This year’s conference was the biggest one to date, with estimates indicating that over 20,000 attended the various conferences and events in Paris and Bally’s hotels in Las Vegas. They didn’t lack choice: numerous events were held during the three days, from software and hardware tech demos to more academic discussions and conferences about cyber-security in general.
One of the highlights of the latter was a presentation Australian cyber-security specialist Chris Rock, who told the audience how easy it is to release a fake death certificate for virtually anyone, just through a combination of Google clicks and setting up a phoney funeral services website. The Midday Daily covered the entire story in detail, but it didn’t just stop there; Mr. Rock also went further and explained how virtual people can be birthed and raised as legal citizens, providing a great cover for illicit activities and easy money from life insurance when they are killed off.
Another high point in unlawful discoveries was the conference of cyber-security researcher William Turner, who found a way through which hackers could access a device which tracks people under house arrest and uploading false coordinates to it. People under house arrest are normally equipped with a tracking device, normally anklet, so that their location is monitored 24/7. It’s potential vulnerability could help detainees escape this – but for the moment, his study only applied to just one model of the device.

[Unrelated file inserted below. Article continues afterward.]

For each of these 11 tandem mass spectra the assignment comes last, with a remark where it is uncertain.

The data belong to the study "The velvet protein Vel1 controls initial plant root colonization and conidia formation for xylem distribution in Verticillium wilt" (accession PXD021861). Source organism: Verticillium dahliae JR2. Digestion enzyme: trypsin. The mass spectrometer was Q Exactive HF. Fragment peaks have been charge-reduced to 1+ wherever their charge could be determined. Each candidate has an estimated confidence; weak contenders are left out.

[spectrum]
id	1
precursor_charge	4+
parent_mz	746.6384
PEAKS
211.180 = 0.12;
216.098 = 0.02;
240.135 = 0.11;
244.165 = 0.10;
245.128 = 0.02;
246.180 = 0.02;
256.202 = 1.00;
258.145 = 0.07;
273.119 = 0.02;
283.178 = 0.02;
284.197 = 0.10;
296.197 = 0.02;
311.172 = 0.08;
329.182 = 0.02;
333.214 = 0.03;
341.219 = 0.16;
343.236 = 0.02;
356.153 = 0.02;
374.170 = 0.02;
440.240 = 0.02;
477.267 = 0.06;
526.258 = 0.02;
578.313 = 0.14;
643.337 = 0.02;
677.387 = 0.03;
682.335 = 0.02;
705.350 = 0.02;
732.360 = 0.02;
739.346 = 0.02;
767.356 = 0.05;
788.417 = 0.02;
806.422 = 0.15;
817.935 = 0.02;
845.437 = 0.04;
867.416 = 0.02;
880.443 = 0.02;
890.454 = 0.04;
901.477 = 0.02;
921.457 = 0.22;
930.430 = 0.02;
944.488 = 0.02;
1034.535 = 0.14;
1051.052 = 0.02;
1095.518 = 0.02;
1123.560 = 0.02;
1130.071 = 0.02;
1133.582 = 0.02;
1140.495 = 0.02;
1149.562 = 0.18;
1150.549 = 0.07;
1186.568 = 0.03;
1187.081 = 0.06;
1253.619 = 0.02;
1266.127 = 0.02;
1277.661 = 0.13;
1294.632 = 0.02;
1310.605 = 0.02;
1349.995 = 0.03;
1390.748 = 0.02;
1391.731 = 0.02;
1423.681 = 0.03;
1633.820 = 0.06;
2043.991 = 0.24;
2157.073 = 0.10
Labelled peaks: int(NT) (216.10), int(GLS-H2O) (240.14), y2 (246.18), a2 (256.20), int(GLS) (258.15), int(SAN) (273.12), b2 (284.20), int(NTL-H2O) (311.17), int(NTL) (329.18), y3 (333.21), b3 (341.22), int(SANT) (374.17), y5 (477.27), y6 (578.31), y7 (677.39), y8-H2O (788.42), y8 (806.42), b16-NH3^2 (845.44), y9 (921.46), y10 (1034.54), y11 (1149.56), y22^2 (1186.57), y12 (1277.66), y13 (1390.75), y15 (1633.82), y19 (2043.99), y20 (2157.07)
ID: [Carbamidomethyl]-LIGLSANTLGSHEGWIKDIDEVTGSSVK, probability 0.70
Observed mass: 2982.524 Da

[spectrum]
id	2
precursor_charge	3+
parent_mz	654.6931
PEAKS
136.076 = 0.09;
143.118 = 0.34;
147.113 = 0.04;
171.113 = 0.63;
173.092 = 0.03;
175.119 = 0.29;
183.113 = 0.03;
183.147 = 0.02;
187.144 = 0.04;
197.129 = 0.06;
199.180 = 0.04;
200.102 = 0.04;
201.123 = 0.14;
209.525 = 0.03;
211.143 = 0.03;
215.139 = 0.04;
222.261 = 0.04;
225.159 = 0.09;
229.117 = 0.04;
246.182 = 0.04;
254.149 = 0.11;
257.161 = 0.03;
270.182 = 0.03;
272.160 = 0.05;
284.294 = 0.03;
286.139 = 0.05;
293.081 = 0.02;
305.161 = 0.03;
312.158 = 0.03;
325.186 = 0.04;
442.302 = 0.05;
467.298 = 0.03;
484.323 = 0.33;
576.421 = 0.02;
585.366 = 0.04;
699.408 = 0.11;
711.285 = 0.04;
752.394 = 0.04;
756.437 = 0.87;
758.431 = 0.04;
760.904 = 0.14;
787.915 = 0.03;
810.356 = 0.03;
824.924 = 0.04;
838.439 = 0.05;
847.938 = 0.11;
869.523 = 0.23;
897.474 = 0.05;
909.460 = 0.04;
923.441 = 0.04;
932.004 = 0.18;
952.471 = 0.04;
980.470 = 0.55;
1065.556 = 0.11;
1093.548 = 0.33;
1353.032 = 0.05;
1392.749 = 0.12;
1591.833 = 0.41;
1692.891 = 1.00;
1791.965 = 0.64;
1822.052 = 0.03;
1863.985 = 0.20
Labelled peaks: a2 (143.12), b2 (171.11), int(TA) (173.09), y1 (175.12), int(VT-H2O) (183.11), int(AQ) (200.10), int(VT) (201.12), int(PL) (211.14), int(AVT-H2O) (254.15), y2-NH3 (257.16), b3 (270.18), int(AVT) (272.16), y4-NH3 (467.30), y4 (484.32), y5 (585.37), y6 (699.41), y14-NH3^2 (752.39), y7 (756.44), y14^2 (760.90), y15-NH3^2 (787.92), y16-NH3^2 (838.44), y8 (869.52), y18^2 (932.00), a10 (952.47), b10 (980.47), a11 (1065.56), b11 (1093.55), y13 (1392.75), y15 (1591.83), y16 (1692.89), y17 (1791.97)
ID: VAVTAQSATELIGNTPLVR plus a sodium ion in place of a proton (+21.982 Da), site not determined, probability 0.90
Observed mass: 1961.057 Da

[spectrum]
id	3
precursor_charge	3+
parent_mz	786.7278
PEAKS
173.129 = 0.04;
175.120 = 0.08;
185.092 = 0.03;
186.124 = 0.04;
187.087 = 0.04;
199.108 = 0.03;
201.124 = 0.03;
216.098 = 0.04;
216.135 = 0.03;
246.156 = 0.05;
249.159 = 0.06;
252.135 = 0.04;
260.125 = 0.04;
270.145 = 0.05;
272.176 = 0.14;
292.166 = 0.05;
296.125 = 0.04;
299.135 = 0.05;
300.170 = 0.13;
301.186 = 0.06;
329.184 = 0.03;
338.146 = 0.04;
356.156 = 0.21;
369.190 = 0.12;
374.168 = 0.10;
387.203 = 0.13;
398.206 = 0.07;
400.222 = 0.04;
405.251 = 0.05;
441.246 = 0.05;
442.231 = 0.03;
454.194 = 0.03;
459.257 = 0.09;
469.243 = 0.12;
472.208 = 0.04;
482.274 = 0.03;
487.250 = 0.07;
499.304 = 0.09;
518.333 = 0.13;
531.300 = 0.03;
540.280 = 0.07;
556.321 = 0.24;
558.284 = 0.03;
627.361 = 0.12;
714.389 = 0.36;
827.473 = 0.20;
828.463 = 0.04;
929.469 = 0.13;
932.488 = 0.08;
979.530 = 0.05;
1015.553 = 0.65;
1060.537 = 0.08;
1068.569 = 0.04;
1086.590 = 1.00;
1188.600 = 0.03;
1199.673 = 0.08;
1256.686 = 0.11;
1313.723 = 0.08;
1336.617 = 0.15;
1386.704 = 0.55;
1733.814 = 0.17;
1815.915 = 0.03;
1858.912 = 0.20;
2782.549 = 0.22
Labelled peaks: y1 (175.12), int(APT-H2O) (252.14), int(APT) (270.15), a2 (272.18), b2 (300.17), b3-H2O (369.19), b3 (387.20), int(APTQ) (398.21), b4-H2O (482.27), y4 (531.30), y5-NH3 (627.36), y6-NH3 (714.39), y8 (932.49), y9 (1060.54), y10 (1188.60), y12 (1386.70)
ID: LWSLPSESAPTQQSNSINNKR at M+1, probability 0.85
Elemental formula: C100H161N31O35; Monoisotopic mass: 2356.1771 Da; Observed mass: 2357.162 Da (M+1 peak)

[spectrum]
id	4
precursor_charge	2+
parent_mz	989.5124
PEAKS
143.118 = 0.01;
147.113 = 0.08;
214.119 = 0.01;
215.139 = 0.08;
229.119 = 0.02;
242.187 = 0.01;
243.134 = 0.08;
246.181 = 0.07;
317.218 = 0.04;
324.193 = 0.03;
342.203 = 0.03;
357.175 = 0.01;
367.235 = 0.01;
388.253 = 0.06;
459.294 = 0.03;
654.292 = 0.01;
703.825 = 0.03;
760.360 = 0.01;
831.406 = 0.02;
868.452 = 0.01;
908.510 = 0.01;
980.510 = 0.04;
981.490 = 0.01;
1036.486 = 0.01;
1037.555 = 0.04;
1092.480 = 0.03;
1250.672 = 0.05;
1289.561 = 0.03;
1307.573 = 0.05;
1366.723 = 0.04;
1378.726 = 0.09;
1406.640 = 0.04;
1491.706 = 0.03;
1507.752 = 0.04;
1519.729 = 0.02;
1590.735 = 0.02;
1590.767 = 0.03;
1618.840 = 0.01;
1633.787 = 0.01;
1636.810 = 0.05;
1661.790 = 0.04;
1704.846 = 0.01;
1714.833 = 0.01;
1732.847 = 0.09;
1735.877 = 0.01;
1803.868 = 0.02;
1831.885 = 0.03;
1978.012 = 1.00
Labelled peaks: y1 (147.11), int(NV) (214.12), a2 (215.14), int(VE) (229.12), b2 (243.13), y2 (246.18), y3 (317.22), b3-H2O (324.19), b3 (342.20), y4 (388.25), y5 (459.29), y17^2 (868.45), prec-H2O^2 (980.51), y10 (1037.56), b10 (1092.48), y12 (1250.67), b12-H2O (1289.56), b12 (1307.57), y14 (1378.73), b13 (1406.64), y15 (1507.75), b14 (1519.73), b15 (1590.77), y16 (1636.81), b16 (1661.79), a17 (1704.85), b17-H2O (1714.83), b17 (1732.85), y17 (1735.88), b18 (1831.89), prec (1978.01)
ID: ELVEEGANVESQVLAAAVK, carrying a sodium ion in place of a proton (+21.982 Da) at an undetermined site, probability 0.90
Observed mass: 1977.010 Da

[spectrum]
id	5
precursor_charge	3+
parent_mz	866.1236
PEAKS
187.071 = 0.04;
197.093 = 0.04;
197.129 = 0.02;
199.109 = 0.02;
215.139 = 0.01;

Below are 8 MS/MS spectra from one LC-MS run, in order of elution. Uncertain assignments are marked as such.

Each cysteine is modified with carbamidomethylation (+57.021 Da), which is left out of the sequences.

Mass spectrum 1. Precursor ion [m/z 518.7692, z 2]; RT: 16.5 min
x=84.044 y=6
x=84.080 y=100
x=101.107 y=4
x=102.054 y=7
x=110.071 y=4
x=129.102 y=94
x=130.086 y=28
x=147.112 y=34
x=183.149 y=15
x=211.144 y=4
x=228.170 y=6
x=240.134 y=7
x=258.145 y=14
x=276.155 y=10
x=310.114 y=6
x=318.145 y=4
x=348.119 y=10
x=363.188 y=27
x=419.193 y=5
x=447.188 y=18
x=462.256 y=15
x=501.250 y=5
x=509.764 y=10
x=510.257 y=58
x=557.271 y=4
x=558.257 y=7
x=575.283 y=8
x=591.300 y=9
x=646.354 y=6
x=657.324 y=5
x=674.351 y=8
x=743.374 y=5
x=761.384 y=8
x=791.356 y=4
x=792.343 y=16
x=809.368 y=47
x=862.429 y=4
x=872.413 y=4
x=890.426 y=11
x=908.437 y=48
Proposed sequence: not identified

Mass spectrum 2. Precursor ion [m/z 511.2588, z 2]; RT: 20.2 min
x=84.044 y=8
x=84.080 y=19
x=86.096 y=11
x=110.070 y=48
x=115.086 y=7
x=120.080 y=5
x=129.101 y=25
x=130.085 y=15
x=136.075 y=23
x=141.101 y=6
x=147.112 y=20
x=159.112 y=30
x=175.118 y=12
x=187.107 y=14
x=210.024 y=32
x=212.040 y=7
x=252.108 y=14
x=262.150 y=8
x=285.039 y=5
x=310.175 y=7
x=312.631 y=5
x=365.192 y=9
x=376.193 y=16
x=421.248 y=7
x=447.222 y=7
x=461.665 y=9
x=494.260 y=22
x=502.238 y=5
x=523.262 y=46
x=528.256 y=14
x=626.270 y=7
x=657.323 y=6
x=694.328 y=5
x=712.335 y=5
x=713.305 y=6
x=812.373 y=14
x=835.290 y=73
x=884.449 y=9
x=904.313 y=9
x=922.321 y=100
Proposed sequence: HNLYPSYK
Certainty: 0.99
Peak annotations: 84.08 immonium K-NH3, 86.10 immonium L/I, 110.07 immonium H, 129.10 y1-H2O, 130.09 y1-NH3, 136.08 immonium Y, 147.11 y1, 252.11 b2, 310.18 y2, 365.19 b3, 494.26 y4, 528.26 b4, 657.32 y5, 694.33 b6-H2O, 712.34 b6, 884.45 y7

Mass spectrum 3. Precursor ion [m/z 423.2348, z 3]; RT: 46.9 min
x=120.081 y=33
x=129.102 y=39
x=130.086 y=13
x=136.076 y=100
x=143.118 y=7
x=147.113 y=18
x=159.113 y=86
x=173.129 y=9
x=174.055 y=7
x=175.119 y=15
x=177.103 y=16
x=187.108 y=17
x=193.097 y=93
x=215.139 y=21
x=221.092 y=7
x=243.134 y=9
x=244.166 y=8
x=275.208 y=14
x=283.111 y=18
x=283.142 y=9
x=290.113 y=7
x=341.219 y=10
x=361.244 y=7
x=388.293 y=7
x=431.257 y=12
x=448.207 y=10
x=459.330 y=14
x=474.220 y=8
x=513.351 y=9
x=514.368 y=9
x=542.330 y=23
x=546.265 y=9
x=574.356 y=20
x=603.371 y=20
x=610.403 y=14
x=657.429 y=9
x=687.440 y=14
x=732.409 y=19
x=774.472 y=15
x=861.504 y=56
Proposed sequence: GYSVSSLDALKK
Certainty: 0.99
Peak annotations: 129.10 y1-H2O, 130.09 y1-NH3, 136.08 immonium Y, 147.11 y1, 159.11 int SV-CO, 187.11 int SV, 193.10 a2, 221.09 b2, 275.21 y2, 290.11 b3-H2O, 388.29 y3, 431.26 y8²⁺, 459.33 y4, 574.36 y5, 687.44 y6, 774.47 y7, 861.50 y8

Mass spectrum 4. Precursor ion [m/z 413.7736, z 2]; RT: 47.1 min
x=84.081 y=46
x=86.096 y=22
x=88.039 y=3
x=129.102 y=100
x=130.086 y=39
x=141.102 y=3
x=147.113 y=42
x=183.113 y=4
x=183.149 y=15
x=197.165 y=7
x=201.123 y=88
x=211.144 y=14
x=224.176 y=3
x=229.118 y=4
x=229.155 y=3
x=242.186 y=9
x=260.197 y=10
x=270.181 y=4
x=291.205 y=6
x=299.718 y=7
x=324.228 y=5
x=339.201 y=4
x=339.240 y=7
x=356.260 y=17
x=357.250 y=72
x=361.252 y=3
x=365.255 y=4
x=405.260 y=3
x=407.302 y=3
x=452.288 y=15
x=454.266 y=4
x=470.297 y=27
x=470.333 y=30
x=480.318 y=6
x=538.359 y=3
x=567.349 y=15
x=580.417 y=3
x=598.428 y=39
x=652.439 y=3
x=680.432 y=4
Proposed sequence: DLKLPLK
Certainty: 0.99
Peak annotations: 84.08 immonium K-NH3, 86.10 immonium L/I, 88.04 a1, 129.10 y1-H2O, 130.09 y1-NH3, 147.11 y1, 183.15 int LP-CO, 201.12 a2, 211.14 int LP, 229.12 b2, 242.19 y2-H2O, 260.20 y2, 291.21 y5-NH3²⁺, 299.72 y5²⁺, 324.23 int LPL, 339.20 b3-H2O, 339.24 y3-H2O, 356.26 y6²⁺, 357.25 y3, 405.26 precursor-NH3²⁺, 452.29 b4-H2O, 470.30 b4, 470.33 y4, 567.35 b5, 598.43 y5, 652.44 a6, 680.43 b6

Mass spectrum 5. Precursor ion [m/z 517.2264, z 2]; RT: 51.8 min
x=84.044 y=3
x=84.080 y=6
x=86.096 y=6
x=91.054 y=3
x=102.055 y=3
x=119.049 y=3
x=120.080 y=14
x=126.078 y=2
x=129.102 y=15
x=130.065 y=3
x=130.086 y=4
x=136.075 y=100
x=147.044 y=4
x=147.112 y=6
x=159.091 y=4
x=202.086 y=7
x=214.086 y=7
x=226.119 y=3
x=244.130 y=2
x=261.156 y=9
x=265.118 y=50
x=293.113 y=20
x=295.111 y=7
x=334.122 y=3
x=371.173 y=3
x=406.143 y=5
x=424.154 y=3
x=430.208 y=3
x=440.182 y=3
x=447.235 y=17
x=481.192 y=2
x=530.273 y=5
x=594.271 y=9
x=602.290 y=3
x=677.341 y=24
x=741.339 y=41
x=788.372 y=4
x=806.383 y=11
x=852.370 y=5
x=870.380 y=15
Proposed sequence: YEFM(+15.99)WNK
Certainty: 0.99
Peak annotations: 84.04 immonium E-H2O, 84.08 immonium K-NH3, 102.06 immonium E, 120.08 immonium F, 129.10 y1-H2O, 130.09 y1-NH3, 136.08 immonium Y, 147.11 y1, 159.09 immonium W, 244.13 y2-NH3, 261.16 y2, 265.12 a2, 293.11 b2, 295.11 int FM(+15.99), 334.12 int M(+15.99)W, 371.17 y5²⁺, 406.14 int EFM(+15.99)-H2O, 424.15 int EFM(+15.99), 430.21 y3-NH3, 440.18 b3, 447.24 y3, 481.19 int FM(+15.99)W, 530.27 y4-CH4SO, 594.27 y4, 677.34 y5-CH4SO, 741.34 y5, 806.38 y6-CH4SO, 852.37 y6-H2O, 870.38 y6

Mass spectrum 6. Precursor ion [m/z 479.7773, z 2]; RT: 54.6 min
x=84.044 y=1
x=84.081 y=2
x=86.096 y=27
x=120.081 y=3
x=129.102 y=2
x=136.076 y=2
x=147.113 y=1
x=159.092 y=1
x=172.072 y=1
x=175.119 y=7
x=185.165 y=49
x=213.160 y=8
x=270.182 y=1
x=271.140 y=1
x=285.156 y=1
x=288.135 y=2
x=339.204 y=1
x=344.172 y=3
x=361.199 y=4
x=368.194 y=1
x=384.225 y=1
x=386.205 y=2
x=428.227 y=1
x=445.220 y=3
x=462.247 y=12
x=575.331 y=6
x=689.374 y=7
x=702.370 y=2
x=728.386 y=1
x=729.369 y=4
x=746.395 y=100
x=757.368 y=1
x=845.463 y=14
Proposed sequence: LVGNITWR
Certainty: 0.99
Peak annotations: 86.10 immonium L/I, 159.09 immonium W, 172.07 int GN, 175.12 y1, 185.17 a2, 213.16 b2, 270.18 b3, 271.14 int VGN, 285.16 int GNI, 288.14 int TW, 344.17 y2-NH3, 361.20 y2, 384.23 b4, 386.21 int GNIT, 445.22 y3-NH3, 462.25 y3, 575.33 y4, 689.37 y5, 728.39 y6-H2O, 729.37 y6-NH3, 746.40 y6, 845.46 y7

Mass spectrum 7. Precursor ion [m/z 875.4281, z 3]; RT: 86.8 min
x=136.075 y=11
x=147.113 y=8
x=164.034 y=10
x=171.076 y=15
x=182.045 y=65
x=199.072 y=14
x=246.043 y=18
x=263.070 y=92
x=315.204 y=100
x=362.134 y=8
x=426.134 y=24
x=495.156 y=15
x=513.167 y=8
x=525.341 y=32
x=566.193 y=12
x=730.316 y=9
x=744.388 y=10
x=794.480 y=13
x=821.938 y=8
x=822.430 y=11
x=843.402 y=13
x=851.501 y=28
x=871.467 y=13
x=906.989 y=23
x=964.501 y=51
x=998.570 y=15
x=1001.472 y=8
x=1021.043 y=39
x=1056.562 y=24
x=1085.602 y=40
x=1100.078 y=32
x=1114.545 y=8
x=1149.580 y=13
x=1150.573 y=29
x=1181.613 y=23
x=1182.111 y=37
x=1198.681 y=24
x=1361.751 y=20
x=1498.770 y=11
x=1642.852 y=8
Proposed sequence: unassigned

The more adrenaline-filled part of Def Con didn’t disappoint as well. One of the many elaborate competitions at the event required hackers to pull off a Hollywood-type stunt in which they manage to access safes and vaults heavily monitored by security cameras without being seen. Needless to say, two computer researchers actually managed to pull it off – by feeding continuous loops of pre-heist images to the cameras while they emptied vaults and “ran away” with everything.
One of the more high profile presences at the event was electric car manufacturer Tesla, who challenged anyone willing to hack one of their Model S sedans. And there could never be another outcome: hackers managed to unlock the doors and even drive the vehicle remotely, before issuing a command which took all of its systems offline. The company gained valuable information on security flaws from this which it took very seriously, as reports suggests its tech specialists immediately set out to patch the vulnerabilities of the car.
Image Source: Daily Mail